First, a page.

• Investigating the influence of the CPP approach in quantum chemical systems


  1. Dolg, M. & Cao, X. Relativistic Pseudopotentials: Their Development and Scope of Applications, Chem. Rev. 112, 403-480 (2012).↩︎

  2. Dolg, M., Stoll, H. & Preuss, H. Energy-adjusted ab initio pseudopotentials for the rare earth elements. J. Chem. Phys. 90, 1730 (1989).↩︎

  3. Dolg, M., Stoll, H., Savin, A. & Preuss, H. Energy-adjusted pseudopotentials for the rare earth elements. Theor. Chim. Acta 75, 173-194 (1989).↩︎

  4. Küchle, W., Dolg, M. Stoll, H. & Preuss, H. Energy-adjusted pseudopotentials for the actinides. Parameter sets and test calculations for thorium and thorium monoxide. J. Chem. Phys. 100, 7535-7542 (May 1994).↩︎

  5. Cao, X., Dolg, M. & Stoll, H. Valence basis sets for relativistic energy-consistent small-core lanthanide pseudopotentials. J. Chem. Phys. 118, 487-496 (2003).↩︎

  6. Cao, X. & Dolg, M. Segmented contraction scheme for small-core actinide pseudopotential basis sets. J. Mol. Struc-Theochem 673, 203-209 (Mar. 2004).↩︎

  7. Dolg, M. & Cao, X. Relativistic Pseudopotentials: Their Development and Scope of Applications, Chem. Rev. 112, 403-480 (2012).↩︎

  8. Born, M. & Heisenberg, W. Über den Einfluß der Deformierbarkeit der Ionen auf optische und chemische Konstanten. I Z. Phys 23, 388-410 (Dec. 1924).↩︎

  9. Müller, W., Flesch, J. & Meyer, W. Treatment of intershell correlation effects in ab initio calculations by use of core polarization potentials. Method and application to alkali and alkaline earth atoms. J. Chem. Phys. 80, 3297-3310 (Apr. 1984).↩︎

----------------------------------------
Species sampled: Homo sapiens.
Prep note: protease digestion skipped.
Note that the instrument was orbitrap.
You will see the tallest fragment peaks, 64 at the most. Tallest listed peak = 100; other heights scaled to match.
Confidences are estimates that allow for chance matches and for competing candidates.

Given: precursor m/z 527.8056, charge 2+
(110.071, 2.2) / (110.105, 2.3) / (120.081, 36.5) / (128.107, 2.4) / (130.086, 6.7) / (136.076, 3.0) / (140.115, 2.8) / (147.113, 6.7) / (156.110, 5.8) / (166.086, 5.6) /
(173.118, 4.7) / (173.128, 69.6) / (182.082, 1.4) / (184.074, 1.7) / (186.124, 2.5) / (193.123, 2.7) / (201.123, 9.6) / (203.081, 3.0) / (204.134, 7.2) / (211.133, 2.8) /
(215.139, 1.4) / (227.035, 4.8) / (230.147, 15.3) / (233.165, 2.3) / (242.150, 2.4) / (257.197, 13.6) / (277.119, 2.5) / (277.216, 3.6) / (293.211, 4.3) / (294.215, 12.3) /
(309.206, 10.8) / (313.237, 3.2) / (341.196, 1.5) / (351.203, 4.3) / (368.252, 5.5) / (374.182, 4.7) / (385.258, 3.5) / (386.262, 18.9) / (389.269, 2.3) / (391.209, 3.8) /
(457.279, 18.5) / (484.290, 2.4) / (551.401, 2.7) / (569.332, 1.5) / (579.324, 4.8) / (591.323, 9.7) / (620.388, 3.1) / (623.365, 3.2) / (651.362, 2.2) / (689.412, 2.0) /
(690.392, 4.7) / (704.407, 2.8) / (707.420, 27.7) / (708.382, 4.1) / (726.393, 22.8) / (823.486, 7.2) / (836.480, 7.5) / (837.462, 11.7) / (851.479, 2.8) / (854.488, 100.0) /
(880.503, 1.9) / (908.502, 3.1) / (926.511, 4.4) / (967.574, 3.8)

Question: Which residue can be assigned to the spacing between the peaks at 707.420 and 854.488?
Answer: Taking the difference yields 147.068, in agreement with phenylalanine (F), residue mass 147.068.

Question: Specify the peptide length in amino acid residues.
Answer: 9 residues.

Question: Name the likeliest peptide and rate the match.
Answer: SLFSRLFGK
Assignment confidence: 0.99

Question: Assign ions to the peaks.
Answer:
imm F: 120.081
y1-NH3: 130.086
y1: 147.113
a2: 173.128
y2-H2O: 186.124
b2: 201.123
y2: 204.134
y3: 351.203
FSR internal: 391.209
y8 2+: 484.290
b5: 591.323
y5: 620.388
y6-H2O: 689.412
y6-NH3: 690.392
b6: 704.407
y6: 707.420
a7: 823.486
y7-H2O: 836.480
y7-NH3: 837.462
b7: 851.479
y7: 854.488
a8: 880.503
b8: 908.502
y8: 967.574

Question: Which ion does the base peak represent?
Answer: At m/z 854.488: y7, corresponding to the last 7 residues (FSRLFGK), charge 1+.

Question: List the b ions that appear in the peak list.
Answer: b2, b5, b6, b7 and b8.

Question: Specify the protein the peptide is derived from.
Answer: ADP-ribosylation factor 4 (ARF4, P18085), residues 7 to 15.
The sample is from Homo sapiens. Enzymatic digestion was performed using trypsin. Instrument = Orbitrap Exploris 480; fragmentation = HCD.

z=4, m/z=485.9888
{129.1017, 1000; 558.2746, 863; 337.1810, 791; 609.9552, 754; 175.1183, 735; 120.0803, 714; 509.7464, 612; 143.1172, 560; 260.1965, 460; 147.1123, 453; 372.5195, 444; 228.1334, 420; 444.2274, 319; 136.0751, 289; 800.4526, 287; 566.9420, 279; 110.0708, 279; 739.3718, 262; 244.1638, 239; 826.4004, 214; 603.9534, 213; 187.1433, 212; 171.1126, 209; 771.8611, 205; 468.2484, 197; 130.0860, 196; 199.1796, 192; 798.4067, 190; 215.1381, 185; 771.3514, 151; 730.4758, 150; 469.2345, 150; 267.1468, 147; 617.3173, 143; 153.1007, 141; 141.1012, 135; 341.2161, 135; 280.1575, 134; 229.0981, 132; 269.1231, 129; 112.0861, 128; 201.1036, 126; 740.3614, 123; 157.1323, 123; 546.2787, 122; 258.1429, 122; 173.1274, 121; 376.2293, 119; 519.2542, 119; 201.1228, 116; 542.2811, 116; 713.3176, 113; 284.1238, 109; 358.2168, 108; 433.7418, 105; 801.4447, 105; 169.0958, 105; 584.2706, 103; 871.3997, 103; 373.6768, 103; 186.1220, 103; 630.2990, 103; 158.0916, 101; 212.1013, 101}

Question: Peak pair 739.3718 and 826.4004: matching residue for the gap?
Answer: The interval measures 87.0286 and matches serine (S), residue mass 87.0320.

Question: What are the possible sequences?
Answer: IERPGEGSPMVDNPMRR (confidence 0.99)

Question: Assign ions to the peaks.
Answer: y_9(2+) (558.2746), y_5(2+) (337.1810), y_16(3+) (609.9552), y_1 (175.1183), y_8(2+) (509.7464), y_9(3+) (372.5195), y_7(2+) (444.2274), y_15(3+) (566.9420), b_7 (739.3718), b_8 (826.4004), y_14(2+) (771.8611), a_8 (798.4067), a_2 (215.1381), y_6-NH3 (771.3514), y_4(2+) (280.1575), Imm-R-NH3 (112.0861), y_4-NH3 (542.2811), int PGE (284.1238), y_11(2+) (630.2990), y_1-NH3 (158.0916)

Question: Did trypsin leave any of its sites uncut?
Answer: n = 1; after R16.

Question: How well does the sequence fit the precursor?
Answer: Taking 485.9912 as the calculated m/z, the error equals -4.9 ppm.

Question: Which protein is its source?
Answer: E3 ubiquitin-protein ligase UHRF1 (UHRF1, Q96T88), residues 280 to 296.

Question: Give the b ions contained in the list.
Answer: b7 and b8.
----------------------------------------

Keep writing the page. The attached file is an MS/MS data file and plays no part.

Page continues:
10. Müller, W. & Meyer, W. Ground-state properties of alkali dimers and their cations (including the elements Li, Na, and K) from ab initio calculations with effective core polarization potentials. J. Chem. Phys. 80, 3311 (Apr. 1984).↩︎

  11. Fuentealba, P. On the reliability of semi empirical pseudopotentials: dipole polarisability of the alkali atoms. J. Phys. B: At. Mol. Phys. 15 L555-L558 (1982).↩︎

  12. Fuentealba, P. Die Rolle der Rumpfpolarisierung in Pseudopotentialverfahren. PhD thesis (1982).↩︎

  13. Fourcrault, M. Millie, P. & Daudey, J. P. Nonperturbative method for core-valence correlation in pseudopotential calculations: Application to the Rb2 and Cs2 molecules. J. Chem. Phys. 96, 1257-1264 (Jan. 1992).↩︎

  14. Moritz, A., Cao, X. & Dolg, M. Quasirelativistic energy-consistent 5f-in-core pseudopotentials for divalent and tetravalent actinide elements Theoretical Chemistry Accounts 118, 845-854 (June 2007).↩︎

  15. Weigand, A., Cao, X., Yang, J. & Dolg, M. Quasirelativistic f-in-core pseudopotentials and core-polarization potentials for trivalent actinides and lanthanides: molecular test for trifluorides. Theoretical Chemistry Accounts 126, 117-127 (May 2009).↩︎

  16. Weigand, A., Cao, X., Hangele, T. & Dolg, M. Relativistic Small-Core Pseudopotentials for Actinium, Thorium, and Protactinium. J. Phys. Chem A 118 2519-2530 (2014).↩︎

  17. Weigand, A. Relativistic Energy-consistent Pseudopotentials for f-Elements. PhD thesis (Universität zu Köln, 2009).↩︎

  18. Souissi, H., Mejrissi, L., Habli, H., Al-Ghamdi, A. A., Oujia, B. & Gadéa, F. X., Spectroscopic ab initio investigation of the electronic properties of (SrK)+. Chem. Phys. 490, 19-28 (June 2017).↩︎

  19. Mtiri, S., Mejrissi, Habli, H., Al-Ghamdi, A. A., Oujia & Gadéa, F. X. Theoretical investigation of the diatomic Van der Waals systems Ca+ and CaHe. Comput. Theor. Chem. 1114, 33-46 (Aug. 2017).↩︎